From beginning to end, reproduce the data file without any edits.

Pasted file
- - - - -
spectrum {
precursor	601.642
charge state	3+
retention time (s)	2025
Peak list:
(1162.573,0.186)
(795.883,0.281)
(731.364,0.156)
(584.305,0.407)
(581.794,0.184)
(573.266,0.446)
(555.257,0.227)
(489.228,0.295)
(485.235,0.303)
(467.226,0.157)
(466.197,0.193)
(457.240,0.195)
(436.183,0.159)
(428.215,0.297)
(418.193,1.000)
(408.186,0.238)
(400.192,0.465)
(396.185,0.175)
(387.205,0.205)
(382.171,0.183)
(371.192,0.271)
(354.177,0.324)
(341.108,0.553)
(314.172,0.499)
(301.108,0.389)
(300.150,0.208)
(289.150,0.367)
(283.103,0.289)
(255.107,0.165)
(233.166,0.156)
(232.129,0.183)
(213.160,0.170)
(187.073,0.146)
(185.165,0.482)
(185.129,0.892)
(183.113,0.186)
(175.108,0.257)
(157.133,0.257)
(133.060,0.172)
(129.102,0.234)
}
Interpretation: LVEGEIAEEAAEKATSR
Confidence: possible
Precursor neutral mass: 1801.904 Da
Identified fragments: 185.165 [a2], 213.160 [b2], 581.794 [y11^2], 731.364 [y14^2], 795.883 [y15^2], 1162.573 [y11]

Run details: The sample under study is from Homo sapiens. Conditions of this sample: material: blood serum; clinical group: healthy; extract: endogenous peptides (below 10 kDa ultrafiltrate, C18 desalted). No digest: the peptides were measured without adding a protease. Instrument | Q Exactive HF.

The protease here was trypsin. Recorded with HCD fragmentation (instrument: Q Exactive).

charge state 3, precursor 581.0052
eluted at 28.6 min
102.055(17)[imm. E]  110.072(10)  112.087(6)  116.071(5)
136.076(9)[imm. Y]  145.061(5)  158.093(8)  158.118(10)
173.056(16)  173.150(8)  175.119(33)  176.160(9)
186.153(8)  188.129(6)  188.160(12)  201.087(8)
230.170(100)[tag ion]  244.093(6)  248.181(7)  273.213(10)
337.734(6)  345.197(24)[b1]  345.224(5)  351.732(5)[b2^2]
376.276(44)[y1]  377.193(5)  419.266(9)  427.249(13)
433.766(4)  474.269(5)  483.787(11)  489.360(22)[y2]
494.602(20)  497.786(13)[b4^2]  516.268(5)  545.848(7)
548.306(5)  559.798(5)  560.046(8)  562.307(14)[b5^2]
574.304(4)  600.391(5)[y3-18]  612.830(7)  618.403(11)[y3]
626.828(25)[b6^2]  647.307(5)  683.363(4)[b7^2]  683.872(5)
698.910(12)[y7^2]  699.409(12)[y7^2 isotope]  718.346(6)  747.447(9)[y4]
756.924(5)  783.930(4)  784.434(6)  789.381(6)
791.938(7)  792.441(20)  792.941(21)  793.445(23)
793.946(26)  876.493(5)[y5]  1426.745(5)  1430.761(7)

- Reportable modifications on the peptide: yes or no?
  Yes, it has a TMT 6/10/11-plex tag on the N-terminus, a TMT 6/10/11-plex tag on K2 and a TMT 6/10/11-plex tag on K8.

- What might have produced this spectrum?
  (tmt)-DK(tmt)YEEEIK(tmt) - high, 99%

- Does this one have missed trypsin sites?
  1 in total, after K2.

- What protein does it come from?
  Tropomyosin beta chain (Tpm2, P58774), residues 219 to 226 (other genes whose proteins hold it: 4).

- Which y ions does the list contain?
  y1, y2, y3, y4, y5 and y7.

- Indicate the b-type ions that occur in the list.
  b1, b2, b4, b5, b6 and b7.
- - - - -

spectrum {
precursor	601.642
charge state	3+
retention time (s)	2025
Peak list:
(1162.573,0.186)
(795.883,0.281)
(731.364,0.156)
(584.305,0.407)
(581.794,0.184)
(573.266,0.446)
(555.257,0.227)
(489.228,0.295)
(485.235,0.303)
(467.226,0.157)
(466.197,0.193)
(457.240,0.195)
(436.183,0.159)
(428.215,0.297)
(418.193,1.000)
(408.186,0.238)
(400.192,0.465)
(396.185,0.175)
(387.205,0.205)
(382.171,0.183)
(371.192,0.271)
(354.177,0.324)
(341.108,0.553)
(314.172,0.499)
(301.108,0.389)
(300.150,0.208)
(289.150,0.367)
(283.103,0.289)
(255.107,0.165)
(233.166,0.156)
(232.129,0.183)
(213.160,0.170)
(187.073,0.146)
(185.165,0.482)
(185.129,0.892)
(183.113,0.186)
(175.108,0.257)
(157.133,0.257)
(133.060,0.172)
(129.102,0.234)
}
Interpretation: LVEGEIAEEAAEKATSR
Confidence: possible
Precursor neutral mass: 1801.904 Da
Identified fragments: 185.165 [a2], 213.160 [b2], 581.794 [y11^2], 731.364 [y14^2], 795.883 [y15^2], 1162.573 [y11]

Run details: The sample under study is from Homo sapiens. Conditions of this sample: material: blood serum; clinical group: healthy; extract: endogenous peptides (below 10 kDa ultrafiltrate, C18 desalted). No digest: the peptides were measured without adding a protease. Instrument | Q Exactive HF.

The protease here was trypsin. Recorded with HCD fragmentation (instrument: Q Exactive).

charge state 3, precursor 581.0052
eluted at 28.6 min
102.055(17)[imm. E]  110.072(10)  112.087(6)  116.071(5)
136.076(9)[imm. Y]  145.061(5)  158.093(8)  158.118(10)
173.056(16)  173.150(8)  175.119(33)  176.160(9)
186.153(8)  188.129(6)  188.160(12)  201.087(8)
230.170(100)[tag ion]  244.093(6)  248.181(7)  273.213(10)
337.734(6)  345.197(24)[b1]  345.224(5)  351.732(5)[b2^2]
376.276(44)[y1]  377.193(5)  419.266(9)  427.249(13)
433.766(4)  474.269(5)  483.787(11)  489.360(22)[y2]
494.602(20)  497.786(13)[b4^2]  516.268(5)  545.848(7)
548.306(5)  559.798(5)  560.046(8)  562.307(14)[b5^2]
574.304(4)  600.391(5)[y3-18]  612.830(7)  618.403(11)[y3]
626.828(25)[b6^2]  647.307(5)  683.363(4)[b7^2]  683.872(5)
698.910(12)[y7^2]  699.409(12)[y7^2 isotope]  718.346(6)  747.447(9)[y4]
756.924(5)  783.930(4)  784.434(6)  789.381(6)
791.938(7)  792.441(20)  792.941(21)  793.445(23)
793.946(26)  876.493(5)[y5]  1426.745(5)  1430.761(7)

- Reportable modifications on the peptide: yes or no?
  Yes, it has a TMT 6/10/11-plex tag on the N-terminus, a TMT 6/10/11-plex tag on K2 and a TMT 6/10/11-plex tag on K8.

- What might have produced this spectrum?
  (tmt)-DK(tmt)YEEEIK(tmt) - high, 99%

- Does this one have missed trypsin sites?
  1 in total, after K2.

- What protein does it come from?
  Tropomyosin beta chain (Tpm2, P58774), residues 219 to 226 (other genes whose proteins hold it: 4).

- Which y ions does the list contain?
  y1, y2, y3, y4, y5 and y7.

- Indicate the b-type ions that occur in the list.
  b1, b2, b4, b5, b6 and b7.